“But it is interesting the statistics (when compared) to (Northwestern Medicine’s) Prentice (Women’s Hospital in Chicago), which delivers 10,000 babies a year and the commonality is not as much,” she said.
Smarto said much of the evolution of Down syndrome inclusion is owed to parents like the Ryans, moms and dads who’ve helped usher in change by volunteering, serving on boards and doing the work. Many of the improvements in the special needs community, she said, is credited to parental advocacy.
In the early 1990s, a group out of Galesburg came to Happy Day, now called New Star Services, and told parents they were going to start building group homes in neighborhoods, Tom recalled.
It was a new concept sweeping the country, he said, and they had found a lot on Broadway in Chicago Heights.
The Ryans were among several parents who signed on. At the time, Kevin was 31 and eager to get out on his own, Rosemary said, because his younger siblings had flown the coop.
But the city of Chicago Heights fought the idea and became “the test case for the nation,” she said.
“Chicago Heights took on the federal government,” she said. “Who do you think won?”
The battle introduced many to the acronym NIMBY (Not in My Backyard) and made national headlines. A photographer from U.S. News and World Report visited the Ryan’s home and a picture of Kevin ended up on “Nightline,” Rosemary said.
The city lost and had to pay the agency and the prospective residents, she said.
“Kevin got his check for $1,000 and we took him to Hawaii,” Rosemary said.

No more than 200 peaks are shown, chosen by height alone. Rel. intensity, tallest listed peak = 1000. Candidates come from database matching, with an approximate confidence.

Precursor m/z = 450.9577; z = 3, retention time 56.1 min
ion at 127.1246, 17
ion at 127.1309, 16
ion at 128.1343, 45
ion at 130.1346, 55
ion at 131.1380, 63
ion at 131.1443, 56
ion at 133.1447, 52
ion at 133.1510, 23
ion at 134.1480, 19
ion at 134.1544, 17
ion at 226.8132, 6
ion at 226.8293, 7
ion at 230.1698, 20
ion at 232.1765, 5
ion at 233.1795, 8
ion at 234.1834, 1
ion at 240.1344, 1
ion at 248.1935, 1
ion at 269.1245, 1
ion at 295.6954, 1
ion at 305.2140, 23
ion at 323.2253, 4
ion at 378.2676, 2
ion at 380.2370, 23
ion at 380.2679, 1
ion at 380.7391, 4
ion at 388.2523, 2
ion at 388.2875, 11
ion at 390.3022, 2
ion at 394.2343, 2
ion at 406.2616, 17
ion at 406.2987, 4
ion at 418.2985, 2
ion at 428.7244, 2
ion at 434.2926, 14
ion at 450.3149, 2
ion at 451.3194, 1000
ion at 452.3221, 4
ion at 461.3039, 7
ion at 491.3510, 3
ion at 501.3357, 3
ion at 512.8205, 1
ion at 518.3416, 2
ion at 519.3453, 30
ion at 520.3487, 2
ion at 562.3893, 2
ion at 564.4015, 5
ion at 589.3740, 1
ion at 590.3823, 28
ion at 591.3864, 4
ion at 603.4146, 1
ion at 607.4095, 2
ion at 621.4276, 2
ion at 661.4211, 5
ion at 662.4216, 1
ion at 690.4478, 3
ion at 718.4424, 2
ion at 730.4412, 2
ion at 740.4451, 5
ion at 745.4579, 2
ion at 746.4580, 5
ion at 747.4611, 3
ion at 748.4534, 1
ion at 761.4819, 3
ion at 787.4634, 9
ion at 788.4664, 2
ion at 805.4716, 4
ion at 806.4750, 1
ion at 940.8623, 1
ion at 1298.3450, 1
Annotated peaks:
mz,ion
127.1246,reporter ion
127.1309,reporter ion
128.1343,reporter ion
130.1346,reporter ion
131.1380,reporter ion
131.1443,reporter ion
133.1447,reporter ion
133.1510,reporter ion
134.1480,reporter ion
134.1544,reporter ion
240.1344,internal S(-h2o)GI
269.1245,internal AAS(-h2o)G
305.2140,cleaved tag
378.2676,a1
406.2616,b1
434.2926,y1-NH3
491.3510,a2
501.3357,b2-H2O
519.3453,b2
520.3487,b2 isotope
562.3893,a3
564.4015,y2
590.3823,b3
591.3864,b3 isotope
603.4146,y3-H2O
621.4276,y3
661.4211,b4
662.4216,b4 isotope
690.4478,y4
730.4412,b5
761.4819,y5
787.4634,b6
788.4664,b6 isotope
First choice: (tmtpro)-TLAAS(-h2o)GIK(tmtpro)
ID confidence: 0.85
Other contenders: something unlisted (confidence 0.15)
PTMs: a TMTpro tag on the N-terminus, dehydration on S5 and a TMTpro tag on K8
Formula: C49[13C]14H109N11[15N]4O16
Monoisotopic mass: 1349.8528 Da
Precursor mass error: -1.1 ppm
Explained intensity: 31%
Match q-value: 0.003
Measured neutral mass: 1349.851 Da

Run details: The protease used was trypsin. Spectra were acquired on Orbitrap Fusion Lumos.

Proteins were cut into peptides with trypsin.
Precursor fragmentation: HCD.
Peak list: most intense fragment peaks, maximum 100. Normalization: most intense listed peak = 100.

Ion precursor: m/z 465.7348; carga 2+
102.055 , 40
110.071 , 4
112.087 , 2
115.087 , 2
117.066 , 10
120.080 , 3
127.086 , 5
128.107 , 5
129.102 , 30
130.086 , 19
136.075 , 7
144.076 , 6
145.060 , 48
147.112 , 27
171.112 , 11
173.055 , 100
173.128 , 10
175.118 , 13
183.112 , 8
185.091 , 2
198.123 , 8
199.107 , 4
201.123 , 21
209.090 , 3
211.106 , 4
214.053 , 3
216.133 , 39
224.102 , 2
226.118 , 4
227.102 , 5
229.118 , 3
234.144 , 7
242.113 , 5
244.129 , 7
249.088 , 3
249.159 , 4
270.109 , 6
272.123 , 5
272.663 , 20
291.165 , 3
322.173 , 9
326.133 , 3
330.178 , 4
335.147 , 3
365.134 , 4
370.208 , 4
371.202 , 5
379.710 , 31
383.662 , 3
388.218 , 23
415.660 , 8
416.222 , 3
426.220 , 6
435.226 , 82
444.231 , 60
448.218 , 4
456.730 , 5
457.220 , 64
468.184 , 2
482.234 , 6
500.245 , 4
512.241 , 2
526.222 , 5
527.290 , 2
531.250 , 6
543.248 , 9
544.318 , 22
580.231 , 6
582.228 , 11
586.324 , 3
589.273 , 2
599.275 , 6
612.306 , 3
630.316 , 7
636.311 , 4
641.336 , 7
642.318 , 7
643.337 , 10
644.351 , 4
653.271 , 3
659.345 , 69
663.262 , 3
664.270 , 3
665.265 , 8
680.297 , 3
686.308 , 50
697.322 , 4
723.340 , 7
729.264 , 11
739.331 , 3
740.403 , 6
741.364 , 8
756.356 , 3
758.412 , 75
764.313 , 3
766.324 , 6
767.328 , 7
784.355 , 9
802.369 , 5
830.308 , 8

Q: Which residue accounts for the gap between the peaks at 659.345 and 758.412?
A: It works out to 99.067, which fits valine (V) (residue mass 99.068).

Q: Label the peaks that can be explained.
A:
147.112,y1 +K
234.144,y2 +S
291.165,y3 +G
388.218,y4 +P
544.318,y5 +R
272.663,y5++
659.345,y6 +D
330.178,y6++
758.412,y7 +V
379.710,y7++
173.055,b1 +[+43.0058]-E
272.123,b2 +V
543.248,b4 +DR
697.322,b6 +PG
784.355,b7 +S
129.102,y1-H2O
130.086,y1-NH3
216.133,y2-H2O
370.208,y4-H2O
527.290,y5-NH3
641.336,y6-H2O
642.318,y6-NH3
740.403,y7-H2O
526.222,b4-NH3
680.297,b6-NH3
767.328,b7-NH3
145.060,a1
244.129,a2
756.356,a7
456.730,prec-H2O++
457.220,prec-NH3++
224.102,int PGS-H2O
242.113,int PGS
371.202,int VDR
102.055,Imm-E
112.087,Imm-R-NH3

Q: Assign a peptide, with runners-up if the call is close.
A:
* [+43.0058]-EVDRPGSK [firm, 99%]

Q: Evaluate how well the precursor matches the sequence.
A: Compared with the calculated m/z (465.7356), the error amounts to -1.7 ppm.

In 1992, the Adult Down Syndrome Clinic opened in Park Ridge. Run by NADS, the facility introduced the Ryans to Dr. Brian Chicoine, and what Rosemary calls “a world of support.”
Rosemary calls Chicoine’s book, “The Guide to Good Health for Teens & Adults With Down Syndrome,” the “Dr. Spock for parents of kids with Downs.”
Kevin continues to see Chicoine — these days for premature aging symptoms. His hearing is declining, he’s having trouble with his teeth, he walks with a cane, Rosemary said.
In 2012, fearing their son might encounter early aging issues down the line, the Ryans moved Kevin out of the group home and into Good Shepherd Manor in Momence.
“We got to thinking, if he was left in a group home environment and his physical or mental health declined, their only option is to put him in a (Medicaid) nursing home,” Rosemary said. “We didn’t want that.”
Good Shepherd Manor, Tom said, is the closest thing to a forever home. It serves 125 adults, many of them aged.
“They’re committed to lifetime care, no matter what happens,” Rosemary said. “If he gets dementia, if hospice is needed, they’ll take care of it.”
Now, Rosemary said, Kevin’s lifestyle mimics that of his parents. “We have every level of care we’re ever gonna need here (at Smith Crossing), and so does he there,” she said.
The Ryans’ other children are scattered from Maine to Hawaii, with Kevin’s closest sibling living 1,000 miles away, so, Rosemary said, “If Kevin outlives us, we’d like him to stay at Good Shepherd because that’s what he’s familiar with.”
Raising Kevin has always been about choosing the best path for him, Rosemary said.
Special needs can mean special, or additional, considerations, she said, but the condition can also bring a special kind of joy.